Friday, September 9, 2016

The Millers Point Millions - where are they now?

Yesterday we noted Shelter NSW's publication of Professor Alan Morris's report "A contemporary forced urban removal: The displacement of public housing residents from Millers Point, Dawes Point and the Sirius Building by the New South Wales Government".

Image credit: Lachlan Bennett
The report is timely since Minister for Social Housing Brad Hazzard, and several of his counterparts in related portfolios, have recently been quizzed in the Budget Estimates hearings, including questions on issues surrounding Millers Point. This gives us an up-to-the-minute insight into the Government's views on the sell-off, and why they have persevered despite the community's anguish that has now been documented by Professor Morris.

Here's the transcript of an exchange between Minister Hazzard and the Hon. Paul Green, MLC:
The Hon. PAUL GREEN: Can you update the Committee with regard to the current public housing situation at Millers Point and how the Government has responded to the needs of those vulnerable housing tenants, ensuring they are adequately housed and not displaced from ageing in place? 
Mr BRAD HAZZARD: It is a challenge. It is a difficult issue. The Government took a view which was that those particular properties were worth so much—as you are aware, when I became Minister I had a chat to the Premier and others about this issue. Initially the view was that each one of those properties could sell for between $1.5 million or $2 million, and possibly $5 million or $6 million. The $2 million sale of one very old property—usually more than 100 years old, with challenging maintenance issues, and often with an elderly individual living in it—could lead to the rehousing of six families or individuals from the waiting list of 60,000.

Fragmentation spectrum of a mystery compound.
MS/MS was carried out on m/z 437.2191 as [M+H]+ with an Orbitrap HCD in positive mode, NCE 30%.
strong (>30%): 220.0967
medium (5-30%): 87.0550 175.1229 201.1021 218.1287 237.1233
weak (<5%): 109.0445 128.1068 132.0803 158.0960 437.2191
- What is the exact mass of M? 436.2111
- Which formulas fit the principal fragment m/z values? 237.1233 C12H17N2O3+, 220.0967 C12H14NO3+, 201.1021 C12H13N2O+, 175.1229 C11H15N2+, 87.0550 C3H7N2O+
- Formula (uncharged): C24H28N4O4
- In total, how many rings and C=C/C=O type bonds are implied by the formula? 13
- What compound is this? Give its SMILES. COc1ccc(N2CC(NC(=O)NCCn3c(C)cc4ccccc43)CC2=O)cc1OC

Just on this point, the residents' in Professor Morris's report speak at some length about the maintenance issues in their homes. For example, one resident says:
I think there was a long-term plan … As I say there's an upstairs and downstairs in High Street and about every six months they had to re-tar the roofs up there you know … because the heat would make it bubble up and crack and once it cracked it was you know leaking with the water with the rain coming in. So they had to resurface it … and that’s what the Maritime [Services Board] used to do. When Housing took over there was none of that and as I say the water just went right through the places. So there was a long-term plan [of neglect] I'd say, yeah.
 And another says:
Yeah, it was obvious they were never going to fix any of the properties. Some of the properties were in such a terrible state of repairs, [but] it wouldn’t matter how many times we called them, they wouldn’t come and attend to anything. I don’t know if it was purposely intended to demoralise us. I think it was their plan for a very long time that they were going to sell the buildings, so there wasn’t any point in fixing them up. I mean it sort of became more apparent especially when the news broke that we were all getting moved.